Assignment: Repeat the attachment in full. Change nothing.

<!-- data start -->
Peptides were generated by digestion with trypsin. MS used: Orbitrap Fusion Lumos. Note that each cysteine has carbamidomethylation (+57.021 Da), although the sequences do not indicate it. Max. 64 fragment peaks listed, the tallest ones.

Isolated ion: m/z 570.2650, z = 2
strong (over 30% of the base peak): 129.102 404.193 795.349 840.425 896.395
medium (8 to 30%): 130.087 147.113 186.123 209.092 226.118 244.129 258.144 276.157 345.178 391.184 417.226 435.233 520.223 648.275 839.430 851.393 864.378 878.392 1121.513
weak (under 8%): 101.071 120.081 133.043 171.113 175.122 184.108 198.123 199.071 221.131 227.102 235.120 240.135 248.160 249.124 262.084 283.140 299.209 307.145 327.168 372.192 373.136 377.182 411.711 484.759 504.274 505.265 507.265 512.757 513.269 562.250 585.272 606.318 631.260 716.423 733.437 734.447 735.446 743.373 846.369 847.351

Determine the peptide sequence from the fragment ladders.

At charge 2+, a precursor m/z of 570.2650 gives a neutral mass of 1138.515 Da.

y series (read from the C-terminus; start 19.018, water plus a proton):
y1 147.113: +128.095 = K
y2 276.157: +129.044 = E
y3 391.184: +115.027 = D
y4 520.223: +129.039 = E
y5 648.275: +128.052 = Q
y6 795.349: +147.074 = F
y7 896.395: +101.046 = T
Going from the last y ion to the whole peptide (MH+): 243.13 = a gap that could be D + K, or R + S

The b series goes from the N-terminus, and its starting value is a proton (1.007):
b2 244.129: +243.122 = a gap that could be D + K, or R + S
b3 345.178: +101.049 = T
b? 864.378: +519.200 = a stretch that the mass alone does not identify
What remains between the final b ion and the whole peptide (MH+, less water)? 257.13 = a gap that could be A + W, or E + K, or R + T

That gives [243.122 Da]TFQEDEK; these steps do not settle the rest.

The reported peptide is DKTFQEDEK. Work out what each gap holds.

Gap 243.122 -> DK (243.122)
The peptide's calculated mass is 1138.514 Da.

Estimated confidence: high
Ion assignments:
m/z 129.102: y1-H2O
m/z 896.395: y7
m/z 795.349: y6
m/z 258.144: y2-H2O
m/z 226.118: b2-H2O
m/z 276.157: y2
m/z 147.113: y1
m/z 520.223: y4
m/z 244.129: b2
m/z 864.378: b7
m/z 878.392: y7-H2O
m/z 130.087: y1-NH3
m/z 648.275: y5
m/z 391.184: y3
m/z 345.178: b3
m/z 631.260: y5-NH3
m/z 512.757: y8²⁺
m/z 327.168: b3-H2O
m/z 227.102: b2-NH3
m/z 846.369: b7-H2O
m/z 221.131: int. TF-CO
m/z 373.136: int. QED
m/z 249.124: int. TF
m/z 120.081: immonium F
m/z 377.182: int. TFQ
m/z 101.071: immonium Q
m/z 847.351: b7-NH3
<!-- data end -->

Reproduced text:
Peptides were generated by digestion with trypsin. MS used: Orbitrap Fusion Lumos. Note that each cysteine has carbamidomethylation (+57.021 Da), although the sequences do not indicate it. Max. 64 fragment peaks listed, the tallest ones.

Isolated ion: m/z 570.2650, z = 2
strong (over 30% of the base peak): 129.102 404.193 795.349 840.425 896.395
medium (8 to 30%): 130.087 147.113 186.123 209.092 226.118 244.129 258.144 276.157 345.178 391.184 417.226 435.233 520.223 648.275 839.430 851.393 864.378 878.392 1121.513
weak (under 8%): 101.071 120.081 133.043 171.113 175.122 184.108 198.123 199.071 221.131 227.102 235.120 240.135 248.160 249.124 262.084 283.140 299.209 307.145 327.168 372.192 373.136 377.182 411.711 484.759 504.274 505.265 507.265 512.757 513.269 562.250 585.272 606.318 631.260 716.423 733.437 734.447 735.446 743.373 846.369 847.351

Determine the peptide sequence from the fragment ladders.

At charge 2+, a precursor m/z of 570.2650 gives a neutral mass of 1138.515 Da.

y series (read from the C-terminus; start 19.018, water plus a proton):
y1 147.113: +128.095 = K
y2 276.157: +129.044 = E
y3 391.184: +115.027 = D
y4 520.223: +129.039 = E
y5 648.275: +128.052 = Q
y6 795.349: +147.074 = F
y7 896.395: +101.046 = T
Going from the last y ion to the whole peptide (MH+): 243.13 = a gap that could be D + K, or R + S

The b series goes from the N-terminus, and its starting value is a proton (1.007):
b2 244.129: +243.122 = a gap that could be D + K, or R + S
b3 345.178: +101.049 = T
b? 864.378: +519.200 = a stretch that the mass alone does not identify
What remains between the final b ion and the whole peptide (MH+, less water)? 257.13 = a gap that could be A + W, or E + K, or R + T

That gives [243.122 Da]TFQEDEK; these steps do not settle the rest.

The reported peptide is DKTFQEDEK. Work out what each gap holds.

Gap 243.122 -> DK (243.122)
The peptide's calculated mass is 1138.514 Da.

Estimated confidence: high
Ion assignments:
m/z 129.102: y1-H2O
m/z 896.395: y7
m/z 795.349: y6
m/z 258.144: y2-H2O
m/z 226.118: b2-H2O
m/z 276.157: y2
m/z 147.113: y1
m/z 520.223: y4
m/z 244.129: b2
m/z 864.378: b7
m/z 878.392: y7-H2O
m/z 130.087: y1-NH3
m/z 648.275: y5
m/z 391.184: y3
m/z 345.178: b3
m/z 631.260: y5-NH3
m/z 512.757: y8²⁺
m/z 327.168: b3-H2O
m/z 227.102: b2-NH3
m/z 846.369: b7-H2O
m/z 221.131: int. TF-CO
m/z 373.136: int. QED
m/z 249.124: int. TF
m/z 120.081: immonium F
m/z 377.182: int. TFQ
m/z 101.071: immonium Q
m/z 847.351: b7-NH3